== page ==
As the name suggests, these are sofas that tidily tuck a foldout bed beneath their seat cushions, while remaining a comfortable place to sit. They easily adapt in one swift movement to sleep guests or party stragglers. There are two types:

  • Sofa beds for nightly use: the more a sofa bed is used, the more comfort and durability it requires.
  • Sofa beds for occasional use: this is an ideal guest bed that is only used from time to time.

The structural difference between these two sofa bed types is the thickness of the mattress, the suspension of the foam, and the fillings. Sofa beds for using every night will naturally need to be more durable, and are therefore also the pricier option. For more on sofa beds, see the Habitat Sofa Bed Buying Guide.

What they're good for

Ideal for making you appear the ultimate flexible friend, sofa beds are two essential pieces of furniture rolled into one. They can be useful in a living room, or in a spare room being used for other purposes (i.e. a home office) that needs to be guest-ready at a moment's notice.

Chaise Sofas

What they are

A chaise sofa is an upholstered piece - usually a three-seater - with one elongated seat section to support extended legs.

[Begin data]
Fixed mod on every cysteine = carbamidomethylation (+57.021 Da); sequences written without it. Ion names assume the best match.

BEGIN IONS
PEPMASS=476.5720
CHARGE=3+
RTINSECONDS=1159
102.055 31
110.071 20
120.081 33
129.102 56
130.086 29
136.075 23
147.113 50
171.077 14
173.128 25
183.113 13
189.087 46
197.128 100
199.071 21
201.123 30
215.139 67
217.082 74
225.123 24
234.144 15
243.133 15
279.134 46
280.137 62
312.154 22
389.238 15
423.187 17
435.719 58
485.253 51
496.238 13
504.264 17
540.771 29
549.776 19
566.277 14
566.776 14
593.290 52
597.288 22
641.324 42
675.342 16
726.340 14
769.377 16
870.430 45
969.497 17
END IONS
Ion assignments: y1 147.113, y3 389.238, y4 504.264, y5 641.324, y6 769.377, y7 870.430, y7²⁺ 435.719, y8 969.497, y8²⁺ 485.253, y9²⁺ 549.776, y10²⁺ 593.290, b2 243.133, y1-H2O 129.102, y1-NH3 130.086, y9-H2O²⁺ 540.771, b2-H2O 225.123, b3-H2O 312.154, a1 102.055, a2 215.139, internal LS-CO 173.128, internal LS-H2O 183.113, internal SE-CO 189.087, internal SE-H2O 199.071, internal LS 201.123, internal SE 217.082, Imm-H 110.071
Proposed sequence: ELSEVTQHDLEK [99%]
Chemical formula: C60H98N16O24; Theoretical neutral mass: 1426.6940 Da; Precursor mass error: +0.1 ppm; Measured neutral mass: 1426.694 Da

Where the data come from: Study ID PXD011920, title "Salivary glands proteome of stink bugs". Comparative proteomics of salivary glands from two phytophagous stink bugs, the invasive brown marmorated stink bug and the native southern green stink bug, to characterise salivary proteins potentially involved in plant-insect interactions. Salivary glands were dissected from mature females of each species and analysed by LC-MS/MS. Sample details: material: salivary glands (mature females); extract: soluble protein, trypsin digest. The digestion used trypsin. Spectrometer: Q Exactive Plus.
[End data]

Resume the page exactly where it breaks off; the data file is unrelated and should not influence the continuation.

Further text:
They are different from corner sofas (see below) because the extended area is not so much for extra seating, as to accommodate lounging. On a chaise sofa, the backrest does not continue around the corner created by the extension, as it would on an L-shape.

Chaise sofas should also not be confused with chaise longues (see below).

Chaise Longues

What they are

A chaise longue is a sofa-length seat that has a sofa back and arm at just one end. Crying out to be reclined on by just one person, they exude a me-me-me feeling of glorious indulgence.

What they're good for

These can take pride of place in a living room, dressing room, bedroom, or even hallway. They work well placed against a wall, but often deserve to have space around them as they can be a real centrepiece.

Corner Sofas

What they are

Also known as L-shaped sofas, unlike chaise sofas (see above) these are sofas with two sections of seating that form a right angle, each of which is accompanied by two back rests. Their overall shape resembles an 'L'.

What they're good for